The Chinese headmaster of an English language academy tries to keep body, soul and school together in Saigon during the Vietnam War.
Chen Pie Sou, also known as Percival, is supremely aware of being an outsider. His father had moved to Vietnam in the 1930s to start a new life in the rice trade, and when that dried up during the Japanese occupation, his son eventually decided to go in a new direction. Although Percival’s marriage to his socially superior wife, Cecilia, began in derision and ended in failure, he had a son, Dai Jai, that he doted on. The novel opens with Dai Jai as a young man, flouting the recent edict that forces the teaching of Vietnamese at the school. Percival has always taught his son to assert himself, but his Chinese identity turns out to be dangerous in Saigon in the 1960s, so Percival smuggles Dai Jai out of the country and back to China. Percival also feels his son might be getting too close to Vietnamese girls, and he wants to ensure that his son chooses a Chinese wife. With Dai Jai gone, Percival takes up with an extremely attractive student, Jacqueline, who’s half-French and half-Vietnamese. They begin a fiery affair that culminates in her pregnancy. She gives birth a month before her time, precisely at the explosion of the Tet Offensive in 1968, when Percival is on a Viet Cong list of those to be assassinated as a collaborator with the Americans, and while he escapes this time, further revelations are in store—that Bak, his faithful friend and employee since the Japanese occupation, is actually in league with the Viet Cong, has been spying on Percival, and has encouraged graduates of the school to work with the Viet Cong to intercept and translate American military orders.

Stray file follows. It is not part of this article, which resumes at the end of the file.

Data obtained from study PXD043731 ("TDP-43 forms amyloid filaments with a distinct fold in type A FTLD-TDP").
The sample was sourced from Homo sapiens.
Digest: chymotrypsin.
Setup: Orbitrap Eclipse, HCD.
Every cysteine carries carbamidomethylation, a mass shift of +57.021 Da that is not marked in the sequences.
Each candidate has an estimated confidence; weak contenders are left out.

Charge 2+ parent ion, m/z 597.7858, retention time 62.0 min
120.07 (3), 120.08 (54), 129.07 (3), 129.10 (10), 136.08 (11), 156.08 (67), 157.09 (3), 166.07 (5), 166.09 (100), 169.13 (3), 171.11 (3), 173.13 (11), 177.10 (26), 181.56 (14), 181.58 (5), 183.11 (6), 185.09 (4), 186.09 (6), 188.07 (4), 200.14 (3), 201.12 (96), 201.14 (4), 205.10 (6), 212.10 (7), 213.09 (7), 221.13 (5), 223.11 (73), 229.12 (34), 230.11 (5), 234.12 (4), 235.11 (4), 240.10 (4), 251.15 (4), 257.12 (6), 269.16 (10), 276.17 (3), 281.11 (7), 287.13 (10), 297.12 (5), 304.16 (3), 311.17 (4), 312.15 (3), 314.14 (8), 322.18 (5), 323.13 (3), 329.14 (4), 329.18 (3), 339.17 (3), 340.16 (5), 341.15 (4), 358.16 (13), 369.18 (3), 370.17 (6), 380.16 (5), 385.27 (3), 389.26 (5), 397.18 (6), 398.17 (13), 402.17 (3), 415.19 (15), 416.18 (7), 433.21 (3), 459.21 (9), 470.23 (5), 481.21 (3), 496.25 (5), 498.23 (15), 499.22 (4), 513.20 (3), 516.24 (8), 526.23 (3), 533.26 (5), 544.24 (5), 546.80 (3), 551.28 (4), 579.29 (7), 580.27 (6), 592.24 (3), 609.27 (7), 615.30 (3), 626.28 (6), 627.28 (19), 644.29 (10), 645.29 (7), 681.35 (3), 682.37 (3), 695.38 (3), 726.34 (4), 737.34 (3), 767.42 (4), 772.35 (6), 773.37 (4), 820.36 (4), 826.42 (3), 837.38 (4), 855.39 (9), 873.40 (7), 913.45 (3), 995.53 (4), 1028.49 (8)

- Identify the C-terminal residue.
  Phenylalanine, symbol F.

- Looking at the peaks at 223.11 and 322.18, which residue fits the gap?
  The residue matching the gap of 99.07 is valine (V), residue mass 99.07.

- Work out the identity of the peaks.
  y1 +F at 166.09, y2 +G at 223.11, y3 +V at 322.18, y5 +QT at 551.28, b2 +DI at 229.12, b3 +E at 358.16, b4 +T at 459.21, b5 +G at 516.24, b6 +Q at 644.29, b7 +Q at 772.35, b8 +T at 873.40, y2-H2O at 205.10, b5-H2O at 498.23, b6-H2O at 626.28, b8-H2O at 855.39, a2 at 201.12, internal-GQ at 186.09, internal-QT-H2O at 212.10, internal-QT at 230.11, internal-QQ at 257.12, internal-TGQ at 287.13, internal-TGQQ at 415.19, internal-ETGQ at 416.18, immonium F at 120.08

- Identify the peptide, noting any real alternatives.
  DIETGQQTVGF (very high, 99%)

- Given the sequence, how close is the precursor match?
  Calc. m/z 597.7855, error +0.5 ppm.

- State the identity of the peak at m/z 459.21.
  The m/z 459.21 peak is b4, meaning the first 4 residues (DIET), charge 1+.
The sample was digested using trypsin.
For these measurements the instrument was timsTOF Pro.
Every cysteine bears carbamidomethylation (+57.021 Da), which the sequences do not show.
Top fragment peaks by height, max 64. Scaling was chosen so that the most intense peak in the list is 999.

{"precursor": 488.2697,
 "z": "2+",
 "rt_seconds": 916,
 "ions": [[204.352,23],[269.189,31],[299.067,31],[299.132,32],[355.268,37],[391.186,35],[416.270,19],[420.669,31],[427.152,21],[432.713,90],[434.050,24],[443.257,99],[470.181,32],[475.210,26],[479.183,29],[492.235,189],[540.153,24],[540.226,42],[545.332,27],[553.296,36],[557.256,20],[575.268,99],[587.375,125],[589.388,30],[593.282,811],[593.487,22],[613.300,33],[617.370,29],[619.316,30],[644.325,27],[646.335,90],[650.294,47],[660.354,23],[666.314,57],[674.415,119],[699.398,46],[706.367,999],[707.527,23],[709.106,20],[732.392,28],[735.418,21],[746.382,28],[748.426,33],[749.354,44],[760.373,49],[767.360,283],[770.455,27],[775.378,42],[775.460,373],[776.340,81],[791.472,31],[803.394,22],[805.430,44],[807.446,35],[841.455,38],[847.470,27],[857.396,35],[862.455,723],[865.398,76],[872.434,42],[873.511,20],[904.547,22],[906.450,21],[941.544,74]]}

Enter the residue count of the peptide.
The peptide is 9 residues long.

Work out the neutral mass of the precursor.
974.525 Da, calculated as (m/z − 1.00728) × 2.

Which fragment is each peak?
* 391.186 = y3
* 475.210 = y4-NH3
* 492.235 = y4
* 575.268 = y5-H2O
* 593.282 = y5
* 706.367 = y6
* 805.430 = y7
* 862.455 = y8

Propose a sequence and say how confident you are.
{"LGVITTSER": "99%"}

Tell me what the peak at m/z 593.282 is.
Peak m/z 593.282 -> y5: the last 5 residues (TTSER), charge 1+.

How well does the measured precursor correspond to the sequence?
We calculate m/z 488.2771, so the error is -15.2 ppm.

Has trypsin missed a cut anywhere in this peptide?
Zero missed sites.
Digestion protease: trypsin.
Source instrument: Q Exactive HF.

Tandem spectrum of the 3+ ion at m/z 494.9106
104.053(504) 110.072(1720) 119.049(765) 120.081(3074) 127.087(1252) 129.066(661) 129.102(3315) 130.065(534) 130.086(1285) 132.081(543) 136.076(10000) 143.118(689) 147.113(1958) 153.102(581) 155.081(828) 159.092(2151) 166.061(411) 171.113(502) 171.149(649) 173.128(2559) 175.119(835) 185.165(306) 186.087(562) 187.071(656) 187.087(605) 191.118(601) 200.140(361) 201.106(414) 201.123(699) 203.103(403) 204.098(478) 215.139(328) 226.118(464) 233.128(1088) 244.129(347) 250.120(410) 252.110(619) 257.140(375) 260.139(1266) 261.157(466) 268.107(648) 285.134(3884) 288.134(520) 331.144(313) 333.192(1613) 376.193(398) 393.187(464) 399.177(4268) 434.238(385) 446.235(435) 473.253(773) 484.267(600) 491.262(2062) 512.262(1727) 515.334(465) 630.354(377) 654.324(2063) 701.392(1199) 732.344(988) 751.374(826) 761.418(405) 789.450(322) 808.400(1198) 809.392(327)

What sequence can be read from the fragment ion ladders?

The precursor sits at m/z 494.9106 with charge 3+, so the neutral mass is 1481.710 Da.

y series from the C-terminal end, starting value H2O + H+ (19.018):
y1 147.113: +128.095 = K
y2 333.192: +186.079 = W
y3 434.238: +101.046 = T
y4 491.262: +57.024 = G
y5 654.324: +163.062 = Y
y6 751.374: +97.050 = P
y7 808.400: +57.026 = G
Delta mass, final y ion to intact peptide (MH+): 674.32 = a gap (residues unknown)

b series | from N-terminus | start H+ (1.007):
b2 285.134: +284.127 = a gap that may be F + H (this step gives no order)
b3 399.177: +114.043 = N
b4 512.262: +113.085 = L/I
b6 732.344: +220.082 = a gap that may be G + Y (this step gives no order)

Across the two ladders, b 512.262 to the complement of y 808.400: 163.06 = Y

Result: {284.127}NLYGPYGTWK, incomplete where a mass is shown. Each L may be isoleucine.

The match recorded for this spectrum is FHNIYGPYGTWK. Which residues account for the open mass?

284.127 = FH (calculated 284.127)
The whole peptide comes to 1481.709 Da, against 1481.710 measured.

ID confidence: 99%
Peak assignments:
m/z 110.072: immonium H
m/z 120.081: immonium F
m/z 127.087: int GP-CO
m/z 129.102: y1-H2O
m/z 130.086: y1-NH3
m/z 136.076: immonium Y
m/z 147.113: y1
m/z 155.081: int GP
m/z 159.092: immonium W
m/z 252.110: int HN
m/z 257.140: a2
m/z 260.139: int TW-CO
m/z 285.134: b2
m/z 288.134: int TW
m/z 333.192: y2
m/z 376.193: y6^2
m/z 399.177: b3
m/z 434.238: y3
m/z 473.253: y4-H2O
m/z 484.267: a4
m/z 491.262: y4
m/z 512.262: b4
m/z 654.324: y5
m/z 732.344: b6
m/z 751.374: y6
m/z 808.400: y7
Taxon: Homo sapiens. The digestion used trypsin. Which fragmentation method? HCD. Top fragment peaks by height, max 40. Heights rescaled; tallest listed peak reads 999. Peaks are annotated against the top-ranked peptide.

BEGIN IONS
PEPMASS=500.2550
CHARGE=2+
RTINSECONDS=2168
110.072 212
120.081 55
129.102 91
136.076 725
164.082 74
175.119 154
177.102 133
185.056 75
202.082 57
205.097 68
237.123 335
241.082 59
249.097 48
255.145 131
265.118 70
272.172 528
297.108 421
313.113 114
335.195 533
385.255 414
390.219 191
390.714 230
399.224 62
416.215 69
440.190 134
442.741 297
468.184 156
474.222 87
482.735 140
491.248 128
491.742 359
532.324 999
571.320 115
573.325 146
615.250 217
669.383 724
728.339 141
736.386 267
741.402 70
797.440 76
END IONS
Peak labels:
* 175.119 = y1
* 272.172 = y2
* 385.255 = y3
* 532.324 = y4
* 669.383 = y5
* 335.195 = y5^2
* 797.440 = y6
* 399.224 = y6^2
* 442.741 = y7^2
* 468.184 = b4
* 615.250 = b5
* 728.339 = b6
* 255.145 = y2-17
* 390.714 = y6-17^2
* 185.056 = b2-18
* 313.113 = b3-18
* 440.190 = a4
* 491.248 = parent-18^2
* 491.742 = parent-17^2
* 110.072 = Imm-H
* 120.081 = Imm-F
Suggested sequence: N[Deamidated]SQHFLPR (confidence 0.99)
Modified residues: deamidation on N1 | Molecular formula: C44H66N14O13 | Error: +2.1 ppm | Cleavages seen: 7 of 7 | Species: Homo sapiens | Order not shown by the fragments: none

Lam writes tellingly about intrigue, political collusion and the clash of cultures.